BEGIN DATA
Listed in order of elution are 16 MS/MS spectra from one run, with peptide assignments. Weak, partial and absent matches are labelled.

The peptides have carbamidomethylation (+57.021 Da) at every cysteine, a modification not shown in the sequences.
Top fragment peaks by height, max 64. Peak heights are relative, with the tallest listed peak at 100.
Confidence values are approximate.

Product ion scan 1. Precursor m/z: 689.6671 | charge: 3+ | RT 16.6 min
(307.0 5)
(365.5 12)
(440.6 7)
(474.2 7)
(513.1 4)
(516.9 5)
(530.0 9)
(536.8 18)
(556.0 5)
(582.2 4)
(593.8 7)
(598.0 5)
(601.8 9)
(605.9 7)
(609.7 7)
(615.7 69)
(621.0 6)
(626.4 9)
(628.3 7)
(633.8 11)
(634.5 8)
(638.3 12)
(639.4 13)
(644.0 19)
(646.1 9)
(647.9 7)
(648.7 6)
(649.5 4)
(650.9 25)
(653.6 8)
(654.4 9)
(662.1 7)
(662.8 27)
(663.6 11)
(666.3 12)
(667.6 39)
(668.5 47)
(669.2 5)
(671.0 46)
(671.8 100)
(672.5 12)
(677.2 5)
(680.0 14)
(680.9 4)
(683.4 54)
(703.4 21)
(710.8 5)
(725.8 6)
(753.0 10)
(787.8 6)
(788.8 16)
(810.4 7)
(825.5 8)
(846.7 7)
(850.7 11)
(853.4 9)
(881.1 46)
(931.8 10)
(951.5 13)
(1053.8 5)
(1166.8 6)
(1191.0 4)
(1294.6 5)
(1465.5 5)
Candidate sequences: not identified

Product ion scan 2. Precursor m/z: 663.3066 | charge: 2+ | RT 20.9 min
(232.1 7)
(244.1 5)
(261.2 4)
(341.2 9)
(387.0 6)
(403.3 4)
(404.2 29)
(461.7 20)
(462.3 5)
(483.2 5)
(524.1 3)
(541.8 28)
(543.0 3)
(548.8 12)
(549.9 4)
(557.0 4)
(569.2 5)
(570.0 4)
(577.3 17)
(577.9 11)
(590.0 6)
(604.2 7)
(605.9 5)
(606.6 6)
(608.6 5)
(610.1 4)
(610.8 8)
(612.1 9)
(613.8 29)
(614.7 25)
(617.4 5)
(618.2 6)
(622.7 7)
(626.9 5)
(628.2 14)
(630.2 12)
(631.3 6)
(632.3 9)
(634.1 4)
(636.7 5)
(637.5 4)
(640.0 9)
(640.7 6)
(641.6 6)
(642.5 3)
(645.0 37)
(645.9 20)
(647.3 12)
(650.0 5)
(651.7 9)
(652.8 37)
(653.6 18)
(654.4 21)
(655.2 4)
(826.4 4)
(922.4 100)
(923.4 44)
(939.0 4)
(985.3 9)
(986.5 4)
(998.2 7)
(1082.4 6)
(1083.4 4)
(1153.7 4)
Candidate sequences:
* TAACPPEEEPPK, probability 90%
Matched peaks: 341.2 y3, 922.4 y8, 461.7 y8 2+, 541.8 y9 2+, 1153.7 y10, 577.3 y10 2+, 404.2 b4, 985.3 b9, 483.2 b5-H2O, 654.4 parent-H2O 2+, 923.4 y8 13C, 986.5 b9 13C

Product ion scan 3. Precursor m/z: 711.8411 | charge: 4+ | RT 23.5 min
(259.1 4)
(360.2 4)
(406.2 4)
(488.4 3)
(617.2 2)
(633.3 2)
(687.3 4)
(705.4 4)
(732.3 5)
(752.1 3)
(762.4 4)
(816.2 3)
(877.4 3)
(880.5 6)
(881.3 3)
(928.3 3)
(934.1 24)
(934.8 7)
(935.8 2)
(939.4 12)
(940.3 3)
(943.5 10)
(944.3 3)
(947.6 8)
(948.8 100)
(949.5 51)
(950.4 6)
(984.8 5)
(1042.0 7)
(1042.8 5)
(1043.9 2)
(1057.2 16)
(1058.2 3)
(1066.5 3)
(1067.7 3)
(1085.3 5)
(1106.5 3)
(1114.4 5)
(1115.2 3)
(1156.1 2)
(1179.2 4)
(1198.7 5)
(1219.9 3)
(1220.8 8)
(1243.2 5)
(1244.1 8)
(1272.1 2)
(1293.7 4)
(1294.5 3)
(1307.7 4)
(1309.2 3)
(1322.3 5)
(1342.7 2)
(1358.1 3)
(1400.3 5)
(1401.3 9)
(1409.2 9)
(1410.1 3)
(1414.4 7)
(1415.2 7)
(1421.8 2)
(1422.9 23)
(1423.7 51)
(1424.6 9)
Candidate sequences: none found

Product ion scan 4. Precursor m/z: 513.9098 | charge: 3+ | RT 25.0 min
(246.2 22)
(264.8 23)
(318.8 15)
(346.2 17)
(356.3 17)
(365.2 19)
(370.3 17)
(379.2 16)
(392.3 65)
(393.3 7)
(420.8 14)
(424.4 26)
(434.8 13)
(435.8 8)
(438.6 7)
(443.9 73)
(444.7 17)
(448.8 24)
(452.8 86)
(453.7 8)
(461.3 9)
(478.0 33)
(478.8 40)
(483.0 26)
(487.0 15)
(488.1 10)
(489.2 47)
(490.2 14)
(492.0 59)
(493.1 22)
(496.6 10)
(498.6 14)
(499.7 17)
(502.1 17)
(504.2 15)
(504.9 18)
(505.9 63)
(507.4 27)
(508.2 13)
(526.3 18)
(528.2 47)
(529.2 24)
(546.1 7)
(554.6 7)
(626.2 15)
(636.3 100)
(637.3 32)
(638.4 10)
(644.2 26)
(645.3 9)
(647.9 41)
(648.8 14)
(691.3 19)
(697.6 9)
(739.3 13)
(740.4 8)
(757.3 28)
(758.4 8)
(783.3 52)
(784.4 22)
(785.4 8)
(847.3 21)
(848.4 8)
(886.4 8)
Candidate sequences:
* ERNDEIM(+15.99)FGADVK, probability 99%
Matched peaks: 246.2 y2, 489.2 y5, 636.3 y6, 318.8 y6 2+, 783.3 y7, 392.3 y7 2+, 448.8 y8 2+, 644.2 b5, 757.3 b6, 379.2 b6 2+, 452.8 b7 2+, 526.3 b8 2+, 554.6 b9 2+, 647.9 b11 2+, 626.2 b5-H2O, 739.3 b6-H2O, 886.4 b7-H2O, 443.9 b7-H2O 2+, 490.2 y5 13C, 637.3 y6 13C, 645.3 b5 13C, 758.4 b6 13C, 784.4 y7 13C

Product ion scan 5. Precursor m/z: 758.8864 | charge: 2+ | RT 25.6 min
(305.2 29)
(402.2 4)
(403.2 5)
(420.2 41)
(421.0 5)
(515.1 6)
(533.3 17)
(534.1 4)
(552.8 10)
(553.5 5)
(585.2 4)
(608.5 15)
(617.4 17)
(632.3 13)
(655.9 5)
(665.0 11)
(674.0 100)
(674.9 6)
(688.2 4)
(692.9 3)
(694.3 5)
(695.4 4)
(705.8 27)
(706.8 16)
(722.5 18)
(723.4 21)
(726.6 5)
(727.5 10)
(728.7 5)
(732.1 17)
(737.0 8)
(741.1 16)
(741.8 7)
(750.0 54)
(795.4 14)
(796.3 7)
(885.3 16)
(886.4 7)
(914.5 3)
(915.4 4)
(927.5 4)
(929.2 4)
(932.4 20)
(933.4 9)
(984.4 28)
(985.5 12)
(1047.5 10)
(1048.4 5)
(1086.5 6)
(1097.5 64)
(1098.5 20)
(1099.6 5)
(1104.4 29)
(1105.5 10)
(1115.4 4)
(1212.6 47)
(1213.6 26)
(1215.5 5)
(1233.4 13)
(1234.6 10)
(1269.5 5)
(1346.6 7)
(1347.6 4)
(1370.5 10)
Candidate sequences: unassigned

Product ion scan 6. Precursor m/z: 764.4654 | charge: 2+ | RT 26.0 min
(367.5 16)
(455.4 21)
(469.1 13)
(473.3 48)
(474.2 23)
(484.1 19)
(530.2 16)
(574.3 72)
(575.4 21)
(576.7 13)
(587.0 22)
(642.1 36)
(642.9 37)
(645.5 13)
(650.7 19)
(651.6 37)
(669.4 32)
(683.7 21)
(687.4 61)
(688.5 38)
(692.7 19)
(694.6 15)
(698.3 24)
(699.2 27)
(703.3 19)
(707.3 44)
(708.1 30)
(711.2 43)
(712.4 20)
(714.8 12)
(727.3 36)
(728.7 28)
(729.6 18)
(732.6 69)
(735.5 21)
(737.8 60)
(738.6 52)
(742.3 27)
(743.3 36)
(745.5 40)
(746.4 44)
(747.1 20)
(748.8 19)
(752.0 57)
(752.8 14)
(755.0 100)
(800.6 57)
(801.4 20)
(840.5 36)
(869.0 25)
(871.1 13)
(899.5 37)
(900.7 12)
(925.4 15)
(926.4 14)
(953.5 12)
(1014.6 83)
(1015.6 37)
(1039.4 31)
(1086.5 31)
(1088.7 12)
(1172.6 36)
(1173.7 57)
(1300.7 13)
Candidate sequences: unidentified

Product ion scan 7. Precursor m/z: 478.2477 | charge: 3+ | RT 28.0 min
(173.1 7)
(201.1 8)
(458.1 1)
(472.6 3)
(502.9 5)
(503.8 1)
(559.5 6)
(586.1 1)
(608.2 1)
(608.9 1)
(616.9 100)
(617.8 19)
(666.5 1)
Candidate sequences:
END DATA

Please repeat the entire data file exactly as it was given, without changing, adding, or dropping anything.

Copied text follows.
Listed in order of elution are 16 MS/MS spectra from one run, with peptide assignments. Weak, partial and absent matches are labelled.

The peptides have carbamidomethylation (+57.021 Da) at every cysteine, a modification not shown in the sequences.
Top fragment peaks by height, max 64. Peak heights are relative, with the tallest listed peak at 100.
Confidence values are approximate.

Product ion scan 1. Precursor m/z: 689.6671 | charge: 3+ | RT 16.6 min
(307.0 5)
(365.5 12)
(440.6 7)
(474.2 7)
(513.1 4)
(516.9 5)
(530.0 9)
(536.8 18)
(556.0 5)
(582.2 4)
(593.8 7)
(598.0 5)
(601.8 9)
(605.9 7)
(609.7 7)
(615.7 69)
(621.0 6)
(626.4 9)
(628.3 7)
(633.8 11)
(634.5 8)
(638.3 12)
(639.4 13)
(644.0 19)
(646.1 9)
(647.9 7)
(648.7 6)
(649.5 4)
(650.9 25)
(653.6 8)
(654.4 9)
(662.1 7)
(662.8 27)
(663.6 11)
(666.3 12)
(667.6 39)
(668.5 47)
(669.2 5)
(671.0 46)
(671.8 100)
(672.5 12)
(677.2 5)
(680.0 14)
(680.9 4)
(683.4 54)
(703.4 21)
(710.8 5)
(725.8 6)
(753.0 10)
(787.8 6)
(788.8 16)
(810.4 7)
(825.5 8)
(846.7 7)
(850.7 11)
(853.4 9)
(881.1 46)
(931.8 10)
(951.5 13)
(1053.8 5)
(1166.8 6)
(1191.0 4)
(1294.6 5)
(1465.5 5)
Candidate sequences: not identified

Product ion scan 2. Precursor m/z: 663.3066 | charge: 2+ | RT 20.9 min
(232.1 7)
(244.1 5)
(261.2 4)
(341.2 9)
(387.0 6)
(403.3 4)
(404.2 29)
(461.7 20)
(462.3 5)
(483.2 5)
(524.1 3)
(541.8 28)
(543.0 3)
(548.8 12)
(549.9 4)
(557.0 4)
(569.2 5)
(570.0 4)
(577.3 17)
(577.9 11)
(590.0 6)
(604.2 7)
(605.9 5)
(606.6 6)
(608.6 5)
(610.1 4)
(610.8 8)
(612.1 9)
(613.8 29)
(614.7 25)
(617.4 5)
(618.2 6)
(622.7 7)
(626.9 5)
(628.2 14)
(630.2 12)
(631.3 6)
(632.3 9)
(634.1 4)
(636.7 5)
(637.5 4)
(640.0 9)
(640.7 6)
(641.6 6)
(642.5 3)
(645.0 37)
(645.9 20)
(647.3 12)
(650.0 5)
(651.7 9)
(652.8 37)
(653.6 18)
(654.4 21)
(655.2 4)
(826.4 4)
(922.4 100)
(923.4 44)
(939.0 4)
(985.3 9)
(986.5 4)
(998.2 7)
(1082.4 6)
(1083.4 4)
(1153.7 4)
Candidate sequences:
* TAACPPEEEPPK, probability 90%
Matched peaks: 341.2 y3, 922.4 y8, 461.7 y8 2+, 541.8 y9 2+, 1153.7 y10, 577.3 y10 2+, 404.2 b4, 985.3 b9, 483.2 b5-H2O, 654.4 parent-H2O 2+, 923.4 y8 13C, 986.5 b9 13C

Product ion scan 3. Precursor m/z: 711.8411 | charge: 4+ | RT 23.5 min
(259.1 4)
(360.2 4)
(406.2 4)
(488.4 3)
(617.2 2)
(633.3 2)
(687.3 4)
(705.4 4)
(732.3 5)
(752.1 3)
(762.4 4)
(816.2 3)
(877.4 3)
(880.5 6)
(881.3 3)
(928.3 3)
(934.1 24)
(934.8 7)
(935.8 2)
(939.4 12)
(940.3 3)
(943.5 10)
(944.3 3)
(947.6 8)
(948.8 100)
(949.5 51)
(950.4 6)
(984.8 5)
(1042.0 7)
(1042.8 5)
(1043.9 2)
(1057.2 16)
(1058.2 3)
(1066.5 3)
(1067.7 3)
(1085.3 5)
(1106.5 3)
(1114.4 5)
(1115.2 3)
(1156.1 2)
(1179.2 4)
(1198.7 5)
(1219.9 3)
(1220.8 8)
(1243.2 5)
(1244.1 8)
(1272.1 2)
(1293.7 4)
(1294.5 3)
(1307.7 4)
(1309.2 3)
(1322.3 5)
(1342.7 2)
(1358.1 3)
(1400.3 5)
(1401.3 9)
(1409.2 9)
(1410.1 3)
(1414.4 7)
(1415.2 7)
(1421.8 2)
(1422.9 23)
(1423.7 51)
(1424.6 9)
Candidate sequences: none found

Product ion scan 4. Precursor m/z: 513.9098 | charge: 3+ | RT 25.0 min
(246.2 22)
(264.8 23)
(318.8 15)
(346.2 17)
(356.3 17)
(365.2 19)
(370.3 17)
(379.2 16)
(392.3 65)
(393.3 7)
(420.8 14)
(424.4 26)
(434.8 13)
(435.8 8)
(438.6 7)
(443.9 73)
(444.7 17)
(448.8 24)
(452.8 86)
(453.7 8)
(461.3 9)
(478.0 33)
(478.8 40)
(483.0 26)
(487.0 15)
(488.1 10)
(489.2 47)
(490.2 14)
(492.0 59)
(493.1 22)
(496.6 10)
(498.6 14)
(499.7 17)
(502.1 17)
(504.2 15)
(504.9 18)
(505.9 63)
(507.4 27)
(508.2 13)
(526.3 18)
(528.2 47)
(529.2 24)
(546.1 7)
(554.6 7)
(626.2 15)
(636.3 100)
(637.3 32)
(638.4 10)
(644.2 26)
(645.3 9)
(647.9 41)
(648.8 14)
(691.3 19)
(697.6 9)
(739.3 13)
(740.4 8)
(757.3 28)
(758.4 8)
(783.3 52)
(784.4 22)
(785.4 8)
(847.3 21)
(848.4 8)
(886.4 8)
Candidate sequences:
* ERNDEIM(+15.99)FGADVK, probability 99%
Matched peaks: 246.2 y2, 489.2 y5, 636.3 y6, 318.8 y6 2+, 783.3 y7, 392.3 y7 2+, 448.8 y8 2+, 644.2 b5, 757.3 b6, 379.2 b6 2+, 452.8 b7 2+, 526.3 b8 2+, 554.6 b9 2+, 647.9 b11 2+, 626.2 b5-H2O, 739.3 b6-H2O, 886.4 b7-H2O, 443.9 b7-H2O 2+, 490.2 y5 13C, 637.3 y6 13C, 645.3 b5 13C, 758.4 b6 13C, 784.4 y7 13C

Product ion scan 5. Precursor m/z: 758.8864 | charge: 2+ | RT 25.6 min
(305.2 29)
(402.2 4)
(403.2 5)
(420.2 41)
(421.0 5)
(515.1 6)
(533.3 17)
(534.1 4)
(552.8 10)
(553.5 5)
(585.2 4)
(608.5 15)
(617.4 17)
(632.3 13)
(655.9 5)
(665.0 11)
(674.0 100)
(674.9 6)
(688.2 4)
(692.9 3)
(694.3 5)
(695.4 4)
(705.8 27)
(706.8 16)
(722.5 18)
(723.4 21)
(726.6 5)
(727.5 10)
(728.7 5)
(732.1 17)
(737.0 8)
(741.1 16)
(741.8 7)
(750.0 54)
(795.4 14)
(796.3 7)
(885.3 16)
(886.4 7)
(914.5 3)
(915.4 4)
(927.5 4)
(929.2 4)
(932.4 20)
(933.4 9)
(984.4 28)
(985.5 12)
(1047.5 10)
(1048.4 5)
(1086.5 6)
(1097.5 64)
(1098.5 20)
(1099.6 5)
(1104.4 29)
(1105.5 10)
(1115.4 4)
(1212.6 47)
(1213.6 26)
(1215.5 5)
(1233.4 13)
(1234.6 10)
(1269.5 5)
(1346.6 7)
(1347.6 4)
(1370.5 10)
Candidate sequences: unassigned

Product ion scan 6. Precursor m/z: 764.4654 | charge: 2+ | RT 26.0 min
(367.5 16)
(455.4 21)
(469.1 13)
(473.3 48)
(474.2 23)
(484.1 19)
(530.2 16)
(574.3 72)
(575.4 21)
(576.7 13)
(587.0 22)
(642.1 36)
(642.9 37)
(645.5 13)
(650.7 19)
(651.6 37)
(669.4 32)
(683.7 21)
(687.4 61)
(688.5 38)
(692.7 19)
(694.6 15)
(698.3 24)
(699.2 27)
(703.3 19)
(707.3 44)
(708.1 30)
(711.2 43)
(712.4 20)
(714.8 12)
(727.3 36)
(728.7 28)
(729.6 18)
(732.6 69)
(735.5 21)
(737.8 60)
(738.6 52)
(742.3 27)
(743.3 36)
(745.5 40)
(746.4 44)
(747.1 20)
(748.8 19)
(752.0 57)
(752.8 14)
(755.0 100)
(800.6 57)
(801.4 20)
(840.5 36)
(869.0 25)
(871.1 13)
(899.5 37)
(900.7 12)
(925.4 15)
(926.4 14)
(953.5 12)
(1014.6 83)
(1015.6 37)
(1039.4 31)
(1086.5 31)
(1088.7 12)
(1172.6 36)
(1173.7 57)
(1300.7 13)
Candidate sequences: unidentified

Product ion scan 7. Precursor m/z: 478.2477 | charge: 3+ | RT 28.0 min
(173.1 7)
(201.1 8)
(458.1 1)
(472.6 3)
(502.9 5)
(503.8 1)
(559.5 6)
(586.1 1)
(608.2 1)
(608.9 1)
(616.9 100)
(617.8 19)
(666.5 1)
Candidate sequences: